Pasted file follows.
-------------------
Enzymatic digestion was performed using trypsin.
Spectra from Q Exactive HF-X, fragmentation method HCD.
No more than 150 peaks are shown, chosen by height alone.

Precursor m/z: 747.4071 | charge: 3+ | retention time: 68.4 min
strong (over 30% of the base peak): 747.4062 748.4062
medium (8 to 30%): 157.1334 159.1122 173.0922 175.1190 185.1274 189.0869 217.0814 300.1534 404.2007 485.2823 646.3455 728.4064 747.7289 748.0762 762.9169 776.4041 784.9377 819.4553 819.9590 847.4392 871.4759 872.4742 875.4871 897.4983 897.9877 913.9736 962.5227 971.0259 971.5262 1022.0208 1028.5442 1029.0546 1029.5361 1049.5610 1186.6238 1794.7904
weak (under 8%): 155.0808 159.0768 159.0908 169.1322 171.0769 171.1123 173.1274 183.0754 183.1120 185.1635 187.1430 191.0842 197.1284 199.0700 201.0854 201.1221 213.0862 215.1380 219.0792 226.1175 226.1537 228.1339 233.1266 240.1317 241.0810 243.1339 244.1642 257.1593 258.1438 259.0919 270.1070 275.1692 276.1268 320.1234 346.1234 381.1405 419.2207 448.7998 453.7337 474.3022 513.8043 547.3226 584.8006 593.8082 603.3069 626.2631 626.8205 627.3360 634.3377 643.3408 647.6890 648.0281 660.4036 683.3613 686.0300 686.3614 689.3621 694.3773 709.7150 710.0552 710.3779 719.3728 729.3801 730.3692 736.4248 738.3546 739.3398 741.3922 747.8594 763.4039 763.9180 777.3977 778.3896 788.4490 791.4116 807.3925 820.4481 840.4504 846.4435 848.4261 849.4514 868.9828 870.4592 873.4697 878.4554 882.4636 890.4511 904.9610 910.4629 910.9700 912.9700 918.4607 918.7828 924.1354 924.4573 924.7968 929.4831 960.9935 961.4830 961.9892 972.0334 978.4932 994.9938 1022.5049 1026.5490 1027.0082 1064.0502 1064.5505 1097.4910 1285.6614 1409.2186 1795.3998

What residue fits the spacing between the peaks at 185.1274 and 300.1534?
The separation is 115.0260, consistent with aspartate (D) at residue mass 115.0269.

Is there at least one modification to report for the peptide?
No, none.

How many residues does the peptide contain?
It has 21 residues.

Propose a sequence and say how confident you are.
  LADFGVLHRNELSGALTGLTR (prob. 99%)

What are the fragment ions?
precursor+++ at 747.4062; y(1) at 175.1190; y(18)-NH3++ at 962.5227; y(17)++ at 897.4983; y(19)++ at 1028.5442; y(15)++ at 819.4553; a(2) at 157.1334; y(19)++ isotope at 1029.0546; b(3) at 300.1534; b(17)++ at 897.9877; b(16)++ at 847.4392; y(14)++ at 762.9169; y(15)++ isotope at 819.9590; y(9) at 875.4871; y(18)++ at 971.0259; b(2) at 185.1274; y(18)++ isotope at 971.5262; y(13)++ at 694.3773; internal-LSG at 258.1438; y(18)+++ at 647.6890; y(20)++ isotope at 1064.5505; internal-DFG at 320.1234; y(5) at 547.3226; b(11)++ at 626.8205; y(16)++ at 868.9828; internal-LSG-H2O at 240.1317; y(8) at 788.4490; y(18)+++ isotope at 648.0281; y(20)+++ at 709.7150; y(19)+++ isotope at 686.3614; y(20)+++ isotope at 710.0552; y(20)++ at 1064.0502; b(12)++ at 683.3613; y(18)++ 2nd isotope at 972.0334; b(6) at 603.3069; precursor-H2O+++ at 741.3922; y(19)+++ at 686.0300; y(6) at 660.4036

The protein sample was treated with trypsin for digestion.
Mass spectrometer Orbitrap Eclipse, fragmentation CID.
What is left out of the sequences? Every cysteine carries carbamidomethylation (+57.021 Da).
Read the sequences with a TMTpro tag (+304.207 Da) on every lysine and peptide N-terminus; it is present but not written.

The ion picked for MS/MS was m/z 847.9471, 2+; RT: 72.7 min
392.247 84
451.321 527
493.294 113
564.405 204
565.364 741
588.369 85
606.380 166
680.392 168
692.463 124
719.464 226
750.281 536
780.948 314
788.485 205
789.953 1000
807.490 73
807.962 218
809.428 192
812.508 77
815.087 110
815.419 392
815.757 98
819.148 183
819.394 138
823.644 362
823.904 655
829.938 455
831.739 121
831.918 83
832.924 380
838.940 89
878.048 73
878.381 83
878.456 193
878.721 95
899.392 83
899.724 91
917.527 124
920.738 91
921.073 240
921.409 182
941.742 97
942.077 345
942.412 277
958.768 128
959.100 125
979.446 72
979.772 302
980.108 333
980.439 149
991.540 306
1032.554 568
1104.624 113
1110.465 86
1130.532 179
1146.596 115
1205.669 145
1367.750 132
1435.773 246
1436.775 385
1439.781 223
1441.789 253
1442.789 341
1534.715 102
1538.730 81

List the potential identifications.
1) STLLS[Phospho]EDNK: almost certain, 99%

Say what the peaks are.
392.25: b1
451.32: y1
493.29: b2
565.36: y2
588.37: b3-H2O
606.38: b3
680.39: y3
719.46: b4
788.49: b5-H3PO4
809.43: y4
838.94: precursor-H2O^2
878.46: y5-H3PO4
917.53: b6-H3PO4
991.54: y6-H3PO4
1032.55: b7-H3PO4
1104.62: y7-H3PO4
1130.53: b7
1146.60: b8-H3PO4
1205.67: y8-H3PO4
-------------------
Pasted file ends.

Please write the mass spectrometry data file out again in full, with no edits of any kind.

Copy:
Enzymatic digestion was performed using trypsin.
Spectra from Q Exactive HF-X, fragmentation method HCD.
No more than 150 peaks are shown, chosen by height alone.

Precursor m/z: 747.4071 | charge: 3+ | retention time: 68.4 min
strong (over 30% of the base peak): 747.4062 748.4062
medium (8 to 30%): 157.1334 159.1122 173.0922 175.1190 185.1274 189.0869 217.0814 300.1534 404.2007 485.2823 646.3455 728.4064 747.7289 748.0762 762.9169 776.4041 784.9377 819.4553 819.9590 847.4392 871.4759 872.4742 875.4871 897.4983 897.9877 913.9736 962.5227 971.0259 971.5262 1022.0208 1028.5442 1029.0546 1029.5361 1049.5610 1186.6238 1794.7904
weak (under 8%): 155.0808 159.0768 159.0908 169.1322 171.0769 171.1123 173.1274 183.0754 183.1120 185.1635 187.1430 191.0842 197.1284 199.0700 201.0854 201.1221 213.0862 215.1380 219.0792 226.1175 226.1537 228.1339 233.1266 240.1317 241.0810 243.1339 244.1642 257.1593 258.1438 259.0919 270.1070 275.1692 276.1268 320.1234 346.1234 381.1405 419.2207 448.7998 453.7337 474.3022 513.8043 547.3226 584.8006 593.8082 603.3069 626.2631 626.8205 627.3360 634.3377 643.3408 647.6890 648.0281 660.4036 683.3613 686.0300 686.3614 689.3621 694.3773 709.7150 710.0552 710.3779 719.3728 729.3801 730.3692 736.4248 738.3546 739.3398 741.3922 747.8594 763.4039 763.9180 777.3977 778.3896 788.4490 791.4116 807.3925 820.4481 840.4504 846.4435 848.4261 849.4514 868.9828 870.4592 873.4697 878.4554 882.4636 890.4511 904.9610 910.4629 910.9700 912.9700 918.4607 918.7828 924.1354 924.4573 924.7968 929.4831 960.9935 961.4830 961.9892 972.0334 978.4932 994.9938 1022.5049 1026.5490 1027.0082 1064.0502 1064.5505 1097.4910 1285.6614 1409.2186 1795.3998

What residue fits the spacing between the peaks at 185.1274 and 300.1534?
The separation is 115.0260, consistent with aspartate (D) at residue mass 115.0269.

Is there at least one modification to report for the peptide?
No, none.

How many residues does the peptide contain?
It has 21 residues.

Propose a sequence and say how confident you are.
  LADFGVLHRNELSGALTGLTR (prob. 99%)

What are the fragment ions?
precursor+++ at 747.4062; y(1) at 175.1190; y(18)-NH3++ at 962.5227; y(17)++ at 897.4983; y(19)++ at 1028.5442; y(15)++ at 819.4553; a(2) at 157.1334; y(19)++ isotope at 1029.0546; b(3) at 300.1534; b(17)++ at 897.9877; b(16)++ at 847.4392; y(14)++ at 762.9169; y(15)++ isotope at 819.9590; y(9) at 875.4871; y(18)++ at 971.0259; b(2) at 185.1274; y(18)++ isotope at 971.5262; y(13)++ at 694.3773; internal-LSG at 258.1438; y(18)+++ at 647.6890; y(20)++ isotope at 1064.5505; internal-DFG at 320.1234; y(5) at 547.3226; b(11)++ at 626.8205; y(16)++ at 868.9828; internal-LSG-H2O at 240.1317; y(8) at 788.4490; y(18)+++ isotope at 648.0281; y(20)+++ at 709.7150; y(19)+++ isotope at 686.3614; y(20)+++ isotope at 710.0552; y(20)++ at 1064.0502; b(12)++ at 683.3613; y(18)++ 2nd isotope at 972.0334; b(6) at 603.3069; precursor-H2O+++ at 741.3922; y(19)+++ at 686.0300; y(6) at 660.4036

The protein sample was treated with trypsin for digestion.
Mass spectrometer Orbitrap Eclipse, fragmentation CID.
What is left out of the sequences? Every cysteine carries carbamidomethylation (+57.021 Da).
Read the sequences with a TMTpro tag (+304.207 Da) on every lysine and peptide N-terminus; it is present but not written.

The ion picked for MS/MS was m/z 847.9471, 2+; RT: 72.7 min
392.247 84
451.321 527
493.294 113
564.405 204
565.364 741
588.369 85
606.380 166
680.392 168
692.463 124
719.464 226
750.281 536
780.948 314
788.485 205
789.953 1000
807.490 73
807.962 218
809.428 192
812.508 77
815.087 110
815.419 392
815.757 98
819.148 183
819.394 138
823.644 362
823.904 655
829.938 455
831.739 121
831.918 83
832.924 380
838.940 89
878.048 73
878.381 83
878.456 193
878.721 95
899.392 83
899.724 91
917.527 124
920.738 91
921.073 240
921.409 182
941.742 97
942.077 345
942.412 277
958.768 128
959.100 125
979.446 72
979.772 302
980.108 333
980.439 149
991.540 306
1032.554 568
1104.624 113
1110.465 86
1130.532 179
1146.596 115
1205.669 145
1367.750 132
1435.773 246
1436.775 385
1439.781 223
1441.789 253
1442.789 341
1534.715 102
1538.730 81

List the potential identifications.
1) STLLS[Phospho]EDNK: almost certain, 99%

Say what the peaks are.
392.25: b1
451.32: y1
493.29: b2
565.36: y2
588.37: b3-H2O
606.38: b3
680.39: y3
719.46: b4
788.49: b5-H3PO4
809.43: y4
838.94: precursor-H2O^2
878.46: y5-H3PO4
917.53: b6-H3PO4
991.54: y6-H3PO4
1032.55: b7-H3PO4
1104.62: y7-H3PO4
1130.53: b7
1146.60: b8-H3PO4
1205.67: y8-H3PO4